Watch out, watch out, an interest rate rise is probably about (to happen)!

The days when interest rates were up into single figures seem like an age ago. The official bank rate has been at an historic low of 0.25% since August 2016, the one and only change since it was dropped to 0.5% in March 2009.

Rates were dropped sharply after the financial crisis of 2008 in order to help stimulate the economy. The problem now is that in recent months, economic growth has slowed and inflation has crept higher.

This has led Bank of England governor Mark Carney to say:

“If the economy continues on the track that it’s been on, and all indications are that it is, in the relatively near term we can expect that interest rates will increase.”

While falling short of a definitive statement that rates will rise, Carney is at the very least alerting us to the likelihood. The first opportunity for that to happen is on 2 November when the Bank’s monetary policy committee next meets.

That said, there’s little reason to worry that interest rates will leap dramatically, let alone return to their most recent peak of nearly 15% in October 1989. Mr Carney is on the record as saying: “interest rate increases when they come­ – when and if they come – will be to a limited extent and gradual”.

However, if you have a mortgage, loan or savings then even a modest interest rate increase could have a significant impact on your finances. So how can you prepare for a potential rise in November?

  1. Take a fresh look at your mortgage arrangements

If you’re on a fixed rate deal, you won’t see any changes to your mortgage repayments unless that deal ends soon. If you’re on a variable or tracker mortgage though, you’ll be paying in the region of an extra £200 per year per £100,000 of outstanding loan. Cheap fixed rate mortgage rates are already beginning to rise but you can currently get 2-year deals as low as 1.1% – so it’s worth investigating whether you can get a better mortgage now. The excellent Money Saving Expert website has a very helpful Mortgage Calculator, which has tools to show what you can save.

  1. Look for a better deal on your savings

On the plus side, if interest rates rise, you’re likely to get a better deal on your savings. You can adopt a wait-and-see policy and shop around if rates go up but if you are currently getting less than a 1% return then it is worth finding a better deal now. One of the best deals for instant access savings is the Post Office online account with 1.27% AER variable. If you are willing to lock your savings away for longer, you can get more – NS&I will give you 2.2% if you are prepared to deposit your cash with them for three years. However, be cautious about locking away your money for too long, especially if rates start – and continue – to rise.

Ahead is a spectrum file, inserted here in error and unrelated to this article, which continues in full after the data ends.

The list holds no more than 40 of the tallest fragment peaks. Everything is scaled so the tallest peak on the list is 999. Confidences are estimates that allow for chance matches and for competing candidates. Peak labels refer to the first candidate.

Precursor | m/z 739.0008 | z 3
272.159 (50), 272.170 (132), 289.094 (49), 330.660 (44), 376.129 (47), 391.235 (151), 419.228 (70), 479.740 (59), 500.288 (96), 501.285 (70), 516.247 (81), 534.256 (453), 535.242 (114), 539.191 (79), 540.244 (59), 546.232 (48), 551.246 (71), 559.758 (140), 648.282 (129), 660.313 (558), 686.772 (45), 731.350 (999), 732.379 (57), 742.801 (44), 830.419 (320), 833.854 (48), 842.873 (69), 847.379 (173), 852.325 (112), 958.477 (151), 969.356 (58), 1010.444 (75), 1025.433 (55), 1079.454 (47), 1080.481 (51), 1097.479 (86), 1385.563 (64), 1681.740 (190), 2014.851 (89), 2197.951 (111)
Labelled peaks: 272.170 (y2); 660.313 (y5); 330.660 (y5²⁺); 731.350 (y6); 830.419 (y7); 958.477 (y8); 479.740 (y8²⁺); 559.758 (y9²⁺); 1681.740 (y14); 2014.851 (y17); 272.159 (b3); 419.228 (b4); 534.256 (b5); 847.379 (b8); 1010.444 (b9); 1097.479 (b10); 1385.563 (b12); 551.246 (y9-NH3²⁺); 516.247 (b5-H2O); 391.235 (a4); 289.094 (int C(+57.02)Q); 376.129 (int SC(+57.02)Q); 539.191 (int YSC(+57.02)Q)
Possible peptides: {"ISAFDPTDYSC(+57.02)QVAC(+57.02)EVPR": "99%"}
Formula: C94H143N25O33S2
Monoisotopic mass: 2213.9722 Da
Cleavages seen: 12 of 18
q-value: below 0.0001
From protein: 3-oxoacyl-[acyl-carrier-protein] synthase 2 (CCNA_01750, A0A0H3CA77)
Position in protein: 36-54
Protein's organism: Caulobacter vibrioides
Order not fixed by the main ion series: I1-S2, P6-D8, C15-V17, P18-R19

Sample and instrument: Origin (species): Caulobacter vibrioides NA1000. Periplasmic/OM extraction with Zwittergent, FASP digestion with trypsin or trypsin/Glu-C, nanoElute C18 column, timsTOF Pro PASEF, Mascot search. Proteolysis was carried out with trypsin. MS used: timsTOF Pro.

1. Borrow and consolidate now if you need to

If you need a loan, borrow while rates are still at rock bottom – and be sure to get a fixed rate deal. If you need to borrow between £7,500 and £15,000 then you can get 2.8% rep APR from Sainsbury’s Bank if you are a Nectar customer. It’s worth remembering though, that provided you are a financially disciplined person and only need to borrow small amounts (i.e. less than £5,000) then 0% credit card loans can often be a great way forward. Shop around for the best deals on both.

And if you have a variety of loans, see whether your credit rating is high enough to allow you to consolidate them in one place at a lower repayment cost. If you have large outstanding sums on credit cards charging the standard high interest rates, look around for the best 0% deals that you can transfer outstanding balances to.

  1. Reduce your outgoings

While you are sorting out your finances, it’s a good idea to get your other household expenditure in order. Do some research to find out whether you can reduce your utility bills, as well as your telephone, broadband and TV packages. Comparison sites are a good place to start.

It’s impossible to know for sure whether interest rates will go up in November but it’s looking more likely now than not. Either way though you’ll certainly deserve to give yourself a pat on the back if you get your finances in shipshape order before then.

If you’d like any further help or advice, be sure to get in touch with your usual THP contact. They will be more than willing to point you in the right direction.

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